Embrace the madness IxD12 keynote recap IxDA Redux Boon Yew Chew 21 Feb 2012 SapientNitro @boonychHi, my name is Boon and I’m a user experience designer here at SapientNitro.Tonight, I’ll be covering the six keynote presenta@ons at IxD12 in a very rapid 10 minutes
Anthony Dunne, Royal College of Arts Genevieve Bell, Intel Labs Luke Williams, Frog Design Amber Case, Cyborg Jonas Löwgren @boonych Fabien Hemmert, Anthropologist Malmö University Berlin UniversityHere they are, as you can see – star@ng from the top leG we have Genevieve Bell from Intel Labs, Anthony Dunne from the Royal College of ArtsLuke Williams from Frog DesignAmber Case, who is a Cyborg Anthropologist and TED speakerJonas Lowgren, Professor of Interac@on Design and co-‐founder of the School of Arts & Communica@on at Malmö University in SwedenAnd Fabien Hemmert, who is currently doing his PhD at Berlin University and is also a fellow TED speakerThe aim of this talk is to give you a sense of where Interac@on Design is heading (or where we should be heading), based on the six keynotes.
Embrace Madness? @boonychSo I decided to @tle this talk, “Embrace the Madness”, as a way to sum up the gist of the keynotes.But what does that mean?
Embrace Madness? Hundreds of different devices and a multitude of device types New behaviours are being discovered Our tools and methods becoming outdated Trends: no one really agrees Prediction becoming futile @boonychWell, we’re reaching a point where control is becoming impossible.It’s impossible to keep up with every single device out there be it tablet, phone or otherwise.New behaviours are being discovered.We’re also ﬁnding that many of the tools and methods we’re used to just don’t cut it anymore – we’re having to reinvent new ones.And it’s becoming increasingly pointless to predict what’s going to come next.So, it seems there’s only one way forward, which is to embrace the chaos.
Embrace Madness? OK Hundreds of different devices and a multitude of device types New behaviours are being discovered Our tools and methods becoming outdated Trends: no one really agrees Prediction becoming futile @boonychOr, completely give up, but I’m guessing none of us are thinking that right now.The big ques@on is HOW?
“Don’t worry about trying to select the most practical ideas; focus on the most disruptive ones.” Luke Williams Author, Professor & Fellow at Frog Design @boonychWell, here’s what Luke Williams from Frog Design says:“Don’t worry about selec@ng the most prac@cal ideas. Focus on the most disrup@ve ones”.Far too many businesses are trained to predict the next best thing, which merely leads (at best) to incremental change.We too, as designers, we’ve become good at is gebng a lot of ideas, but we can’t lead those ideas in a speciﬁc direc@on.And this approach is what leads us to paralysis.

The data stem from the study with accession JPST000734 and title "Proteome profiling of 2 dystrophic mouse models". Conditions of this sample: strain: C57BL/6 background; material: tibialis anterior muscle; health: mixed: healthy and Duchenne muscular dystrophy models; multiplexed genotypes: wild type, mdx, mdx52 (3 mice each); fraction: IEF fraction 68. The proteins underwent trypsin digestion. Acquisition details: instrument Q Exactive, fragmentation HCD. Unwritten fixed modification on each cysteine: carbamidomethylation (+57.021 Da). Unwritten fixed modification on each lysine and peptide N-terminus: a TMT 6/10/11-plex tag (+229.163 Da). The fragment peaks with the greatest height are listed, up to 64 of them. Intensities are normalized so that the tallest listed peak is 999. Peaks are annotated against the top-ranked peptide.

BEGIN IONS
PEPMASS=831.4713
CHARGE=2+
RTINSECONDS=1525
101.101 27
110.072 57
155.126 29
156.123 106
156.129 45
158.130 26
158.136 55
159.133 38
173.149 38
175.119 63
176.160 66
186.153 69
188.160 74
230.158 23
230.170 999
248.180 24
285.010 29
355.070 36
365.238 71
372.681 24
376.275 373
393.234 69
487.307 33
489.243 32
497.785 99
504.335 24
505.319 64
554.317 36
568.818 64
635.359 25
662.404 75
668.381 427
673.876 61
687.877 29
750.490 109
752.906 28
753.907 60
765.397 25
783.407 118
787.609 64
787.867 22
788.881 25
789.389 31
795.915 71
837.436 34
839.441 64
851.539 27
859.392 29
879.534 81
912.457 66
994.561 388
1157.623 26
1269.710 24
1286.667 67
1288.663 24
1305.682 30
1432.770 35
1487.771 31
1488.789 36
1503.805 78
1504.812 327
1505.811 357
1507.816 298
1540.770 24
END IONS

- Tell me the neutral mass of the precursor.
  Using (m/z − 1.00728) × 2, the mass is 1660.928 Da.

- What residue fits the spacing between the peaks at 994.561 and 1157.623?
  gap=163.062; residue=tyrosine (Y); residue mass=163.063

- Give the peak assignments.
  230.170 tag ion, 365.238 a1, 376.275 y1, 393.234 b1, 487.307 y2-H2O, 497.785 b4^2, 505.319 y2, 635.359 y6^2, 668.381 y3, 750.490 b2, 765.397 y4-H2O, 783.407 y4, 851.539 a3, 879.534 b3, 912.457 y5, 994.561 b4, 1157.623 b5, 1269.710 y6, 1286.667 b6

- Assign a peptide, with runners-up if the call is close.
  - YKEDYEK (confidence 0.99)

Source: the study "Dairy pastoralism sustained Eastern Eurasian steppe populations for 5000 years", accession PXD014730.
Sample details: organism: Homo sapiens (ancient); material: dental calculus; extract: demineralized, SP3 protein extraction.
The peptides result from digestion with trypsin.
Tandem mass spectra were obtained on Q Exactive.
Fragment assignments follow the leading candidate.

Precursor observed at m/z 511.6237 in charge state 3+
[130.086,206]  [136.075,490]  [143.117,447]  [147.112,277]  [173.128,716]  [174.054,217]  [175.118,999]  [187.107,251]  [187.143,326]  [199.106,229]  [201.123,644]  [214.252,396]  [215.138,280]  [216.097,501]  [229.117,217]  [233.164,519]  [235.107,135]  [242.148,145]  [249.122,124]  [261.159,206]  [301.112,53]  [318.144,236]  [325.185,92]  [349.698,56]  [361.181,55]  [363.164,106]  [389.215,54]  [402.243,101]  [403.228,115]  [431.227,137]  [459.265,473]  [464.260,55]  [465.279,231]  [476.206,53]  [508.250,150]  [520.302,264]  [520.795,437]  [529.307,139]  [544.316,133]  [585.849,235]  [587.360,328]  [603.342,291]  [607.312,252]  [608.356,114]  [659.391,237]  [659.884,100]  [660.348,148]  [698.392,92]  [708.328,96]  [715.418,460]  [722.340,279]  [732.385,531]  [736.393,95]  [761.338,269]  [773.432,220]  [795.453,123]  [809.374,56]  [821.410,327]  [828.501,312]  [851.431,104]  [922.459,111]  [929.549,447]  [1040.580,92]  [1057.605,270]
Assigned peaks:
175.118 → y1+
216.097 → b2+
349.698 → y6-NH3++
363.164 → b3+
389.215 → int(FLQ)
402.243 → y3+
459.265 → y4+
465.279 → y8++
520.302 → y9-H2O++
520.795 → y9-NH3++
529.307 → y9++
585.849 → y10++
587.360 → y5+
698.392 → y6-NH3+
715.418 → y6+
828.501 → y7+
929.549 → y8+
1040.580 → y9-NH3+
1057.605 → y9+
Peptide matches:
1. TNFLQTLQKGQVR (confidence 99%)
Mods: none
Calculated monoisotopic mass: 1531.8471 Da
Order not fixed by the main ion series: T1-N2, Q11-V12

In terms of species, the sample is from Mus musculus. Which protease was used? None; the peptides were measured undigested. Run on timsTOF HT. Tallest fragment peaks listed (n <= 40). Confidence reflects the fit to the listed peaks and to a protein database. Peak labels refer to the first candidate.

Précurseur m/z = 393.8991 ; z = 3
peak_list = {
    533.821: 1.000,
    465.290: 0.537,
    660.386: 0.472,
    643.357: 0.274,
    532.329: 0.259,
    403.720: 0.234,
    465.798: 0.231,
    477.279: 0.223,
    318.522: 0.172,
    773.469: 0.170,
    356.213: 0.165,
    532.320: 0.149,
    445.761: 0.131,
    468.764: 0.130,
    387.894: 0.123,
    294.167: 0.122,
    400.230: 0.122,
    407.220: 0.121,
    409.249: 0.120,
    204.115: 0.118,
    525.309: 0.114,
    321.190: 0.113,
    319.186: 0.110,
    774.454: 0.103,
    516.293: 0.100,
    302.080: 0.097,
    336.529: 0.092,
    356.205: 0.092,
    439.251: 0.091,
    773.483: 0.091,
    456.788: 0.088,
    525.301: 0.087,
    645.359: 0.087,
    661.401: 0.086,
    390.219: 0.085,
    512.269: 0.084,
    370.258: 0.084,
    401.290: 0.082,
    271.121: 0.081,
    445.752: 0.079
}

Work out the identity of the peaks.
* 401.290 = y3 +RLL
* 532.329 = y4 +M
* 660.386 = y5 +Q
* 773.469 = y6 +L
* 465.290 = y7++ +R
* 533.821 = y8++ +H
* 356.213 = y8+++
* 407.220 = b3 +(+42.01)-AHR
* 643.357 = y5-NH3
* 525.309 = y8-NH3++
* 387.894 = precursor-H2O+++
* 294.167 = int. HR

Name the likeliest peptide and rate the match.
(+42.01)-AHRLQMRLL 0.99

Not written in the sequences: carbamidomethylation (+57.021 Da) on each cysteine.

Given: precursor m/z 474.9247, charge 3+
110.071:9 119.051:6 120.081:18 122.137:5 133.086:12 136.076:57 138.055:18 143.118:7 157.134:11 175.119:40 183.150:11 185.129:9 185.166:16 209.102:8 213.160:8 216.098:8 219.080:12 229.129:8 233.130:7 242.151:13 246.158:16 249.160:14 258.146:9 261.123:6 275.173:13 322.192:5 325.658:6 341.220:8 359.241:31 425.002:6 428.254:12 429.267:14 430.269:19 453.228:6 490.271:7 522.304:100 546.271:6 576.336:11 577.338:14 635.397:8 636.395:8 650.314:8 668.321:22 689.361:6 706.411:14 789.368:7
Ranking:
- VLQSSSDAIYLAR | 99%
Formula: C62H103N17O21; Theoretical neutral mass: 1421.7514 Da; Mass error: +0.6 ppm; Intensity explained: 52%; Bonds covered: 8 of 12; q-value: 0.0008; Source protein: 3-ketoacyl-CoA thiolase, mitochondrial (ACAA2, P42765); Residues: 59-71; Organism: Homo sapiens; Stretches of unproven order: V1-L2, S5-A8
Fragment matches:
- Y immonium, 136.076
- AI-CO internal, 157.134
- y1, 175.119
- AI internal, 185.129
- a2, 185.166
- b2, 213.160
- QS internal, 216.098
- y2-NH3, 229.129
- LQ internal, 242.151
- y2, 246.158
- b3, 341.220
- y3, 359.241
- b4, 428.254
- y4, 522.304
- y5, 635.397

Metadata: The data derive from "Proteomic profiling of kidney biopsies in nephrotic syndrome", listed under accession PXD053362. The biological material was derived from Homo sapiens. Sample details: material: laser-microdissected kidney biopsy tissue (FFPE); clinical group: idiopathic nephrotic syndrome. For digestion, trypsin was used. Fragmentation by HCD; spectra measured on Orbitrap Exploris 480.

Be the change “provoke, don’t predict” “avoid spotting and reacting” @boonychInstead, Luke calls on designers to provoke rather than predict.To avoid spobng trends and reac@ng to it.This allows us to break out of that cycle of complacency, and move away from making incremental changes that limit our opportuni@es.He uses the shower scene in Alfred Hitchcock’s classic thriller, Psycho, to illustrate the disrup@ve turning point in the movie.Just think -‐ what are some shower scene moments we can achieve in our own designs?
Biz disruptors Blockbuster < Netﬂix Motorola < Nokia Motorola & Nokia < Apple @boonychSo, companies, paradigms, ideas, industries that are all trapped by this paralysis end up becoming obsolete by disruptors.Neclix, Nokia and Apple are just some disruptors you may be familiar with.
Biz disruptors IxD disruptors Mobile ﬁrst Content out Blockbuster < Netﬂix Designers must code Motorola < Nokia Lean UX Motorola & Nokia < Apple Persuasive design @boonychIt’s the same in our industry as well.Do these topics on the right feel commonplace in your vernacular?Or are they too controversial and hard to wrestle control of?I think Luke is right – we need to constantly rethink the way we’ve been doing things and not be afraid to take the leap.Again, the big ques@on is how?
Asking "what if" allows us to shift from designing for what is to designing for what could be Anthony Dunne Head of Design Interactions Programme Royal College of Art @boonychAccording to Anthony Dunne, one of ways to shiG this thinking is to ask “What if”.He says that designers tend to focus on what “should be” when they should be focusing on what “could be”.
D UL “Could be” is about... CO SHOULD EXPLORE Exploring possibilities Avoiding clichés @boonychThe problem with “should be” is that it’s inherently limited in focus, so in order to avoid being trapped in the same cycle of old cliches, you need to consider more possibili@es in the design space.